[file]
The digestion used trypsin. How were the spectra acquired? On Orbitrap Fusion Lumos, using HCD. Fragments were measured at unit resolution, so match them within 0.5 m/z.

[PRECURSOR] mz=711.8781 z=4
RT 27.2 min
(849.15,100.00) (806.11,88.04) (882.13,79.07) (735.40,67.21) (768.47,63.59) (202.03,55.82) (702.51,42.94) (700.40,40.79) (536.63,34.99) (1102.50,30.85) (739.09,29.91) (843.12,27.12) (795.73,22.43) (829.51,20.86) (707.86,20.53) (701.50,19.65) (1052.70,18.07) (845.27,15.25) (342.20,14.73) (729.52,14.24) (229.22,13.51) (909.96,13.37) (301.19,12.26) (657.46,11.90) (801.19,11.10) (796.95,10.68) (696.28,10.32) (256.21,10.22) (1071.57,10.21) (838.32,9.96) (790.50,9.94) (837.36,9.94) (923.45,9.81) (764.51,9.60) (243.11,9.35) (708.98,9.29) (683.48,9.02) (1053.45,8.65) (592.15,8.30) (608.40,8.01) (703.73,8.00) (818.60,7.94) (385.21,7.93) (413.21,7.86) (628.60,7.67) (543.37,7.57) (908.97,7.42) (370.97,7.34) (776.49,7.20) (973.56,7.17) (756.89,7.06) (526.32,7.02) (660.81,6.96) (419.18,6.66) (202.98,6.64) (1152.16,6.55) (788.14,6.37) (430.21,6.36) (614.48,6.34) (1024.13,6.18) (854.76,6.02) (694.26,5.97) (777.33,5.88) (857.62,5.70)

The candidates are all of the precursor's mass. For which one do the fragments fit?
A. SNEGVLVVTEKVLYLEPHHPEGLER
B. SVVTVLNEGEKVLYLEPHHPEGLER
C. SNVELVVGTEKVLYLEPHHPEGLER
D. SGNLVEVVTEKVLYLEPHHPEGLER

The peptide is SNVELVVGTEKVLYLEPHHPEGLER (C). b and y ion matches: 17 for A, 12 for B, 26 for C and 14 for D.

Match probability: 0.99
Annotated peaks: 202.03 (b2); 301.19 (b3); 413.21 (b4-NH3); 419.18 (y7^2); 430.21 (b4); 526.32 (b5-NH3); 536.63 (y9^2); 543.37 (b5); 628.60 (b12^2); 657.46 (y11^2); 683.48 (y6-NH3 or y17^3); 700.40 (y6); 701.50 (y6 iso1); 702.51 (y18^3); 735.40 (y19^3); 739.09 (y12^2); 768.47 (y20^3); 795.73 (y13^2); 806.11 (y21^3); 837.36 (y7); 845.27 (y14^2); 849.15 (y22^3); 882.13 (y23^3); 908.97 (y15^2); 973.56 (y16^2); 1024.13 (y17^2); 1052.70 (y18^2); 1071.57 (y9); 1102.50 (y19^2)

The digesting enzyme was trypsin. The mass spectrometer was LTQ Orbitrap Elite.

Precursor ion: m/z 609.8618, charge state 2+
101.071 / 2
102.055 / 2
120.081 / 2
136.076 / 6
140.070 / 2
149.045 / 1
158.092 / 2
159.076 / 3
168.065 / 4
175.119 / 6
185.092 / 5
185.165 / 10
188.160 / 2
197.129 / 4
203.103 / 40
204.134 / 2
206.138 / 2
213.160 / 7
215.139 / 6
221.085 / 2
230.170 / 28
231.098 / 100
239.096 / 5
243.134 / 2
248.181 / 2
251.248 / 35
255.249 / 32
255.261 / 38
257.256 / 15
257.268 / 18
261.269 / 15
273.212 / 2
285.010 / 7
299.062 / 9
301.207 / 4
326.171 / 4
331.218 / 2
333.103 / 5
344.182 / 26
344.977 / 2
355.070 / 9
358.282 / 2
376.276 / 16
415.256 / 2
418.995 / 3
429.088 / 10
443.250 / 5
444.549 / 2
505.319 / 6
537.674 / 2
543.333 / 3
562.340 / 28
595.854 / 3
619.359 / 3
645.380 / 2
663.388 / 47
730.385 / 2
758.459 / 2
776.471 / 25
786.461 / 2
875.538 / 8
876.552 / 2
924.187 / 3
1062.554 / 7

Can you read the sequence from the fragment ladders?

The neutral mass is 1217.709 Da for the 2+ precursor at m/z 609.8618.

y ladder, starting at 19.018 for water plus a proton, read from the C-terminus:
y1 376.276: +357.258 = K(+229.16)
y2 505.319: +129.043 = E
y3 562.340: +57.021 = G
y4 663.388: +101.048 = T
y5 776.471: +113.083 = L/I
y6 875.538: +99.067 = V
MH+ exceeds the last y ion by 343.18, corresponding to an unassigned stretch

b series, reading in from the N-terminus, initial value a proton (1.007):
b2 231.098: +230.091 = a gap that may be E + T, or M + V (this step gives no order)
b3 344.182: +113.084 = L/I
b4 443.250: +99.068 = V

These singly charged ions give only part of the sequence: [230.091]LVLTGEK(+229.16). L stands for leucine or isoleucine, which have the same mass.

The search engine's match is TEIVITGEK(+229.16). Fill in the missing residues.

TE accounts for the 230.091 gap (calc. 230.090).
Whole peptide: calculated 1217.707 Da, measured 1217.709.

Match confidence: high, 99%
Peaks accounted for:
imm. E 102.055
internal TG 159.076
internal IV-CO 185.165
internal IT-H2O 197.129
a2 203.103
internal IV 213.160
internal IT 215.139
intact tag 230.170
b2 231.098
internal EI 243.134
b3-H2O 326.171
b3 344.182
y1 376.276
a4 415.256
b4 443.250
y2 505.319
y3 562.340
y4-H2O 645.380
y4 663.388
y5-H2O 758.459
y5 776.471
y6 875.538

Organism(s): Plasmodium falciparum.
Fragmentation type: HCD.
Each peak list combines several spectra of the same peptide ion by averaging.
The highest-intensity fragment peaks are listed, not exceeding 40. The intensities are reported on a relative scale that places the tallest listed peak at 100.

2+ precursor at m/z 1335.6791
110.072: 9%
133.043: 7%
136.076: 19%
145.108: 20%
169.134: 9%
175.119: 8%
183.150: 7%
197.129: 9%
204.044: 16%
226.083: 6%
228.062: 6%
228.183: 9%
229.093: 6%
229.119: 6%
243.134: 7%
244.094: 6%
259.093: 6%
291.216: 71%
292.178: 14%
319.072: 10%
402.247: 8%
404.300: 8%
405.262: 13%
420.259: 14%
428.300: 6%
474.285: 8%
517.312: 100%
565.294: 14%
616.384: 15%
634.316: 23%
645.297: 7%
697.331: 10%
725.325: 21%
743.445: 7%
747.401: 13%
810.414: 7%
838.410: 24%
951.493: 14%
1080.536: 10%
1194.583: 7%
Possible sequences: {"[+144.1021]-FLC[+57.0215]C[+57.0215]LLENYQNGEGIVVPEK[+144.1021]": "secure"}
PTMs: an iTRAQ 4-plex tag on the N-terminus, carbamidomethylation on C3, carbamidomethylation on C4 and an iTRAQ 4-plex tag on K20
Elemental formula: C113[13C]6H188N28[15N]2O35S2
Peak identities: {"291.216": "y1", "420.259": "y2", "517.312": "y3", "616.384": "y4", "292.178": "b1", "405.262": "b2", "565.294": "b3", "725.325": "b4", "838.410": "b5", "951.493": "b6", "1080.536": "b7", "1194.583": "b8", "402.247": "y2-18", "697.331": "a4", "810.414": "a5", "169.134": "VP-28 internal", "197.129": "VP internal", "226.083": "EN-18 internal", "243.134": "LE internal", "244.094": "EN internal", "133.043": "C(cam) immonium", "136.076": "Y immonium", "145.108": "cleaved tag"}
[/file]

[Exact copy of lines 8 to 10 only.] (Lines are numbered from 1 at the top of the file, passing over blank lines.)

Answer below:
C. SNVELVVGTEKVLYLEPHHPEGLER
D. SGNLVEVVTEKVLYLEPHHPEGLER

The peptide is SNVELVVGTEKVLYLEPHHPEGLER (C). b and y ion matches: 17 for A, 12 for B, 26 for C and 14 for D.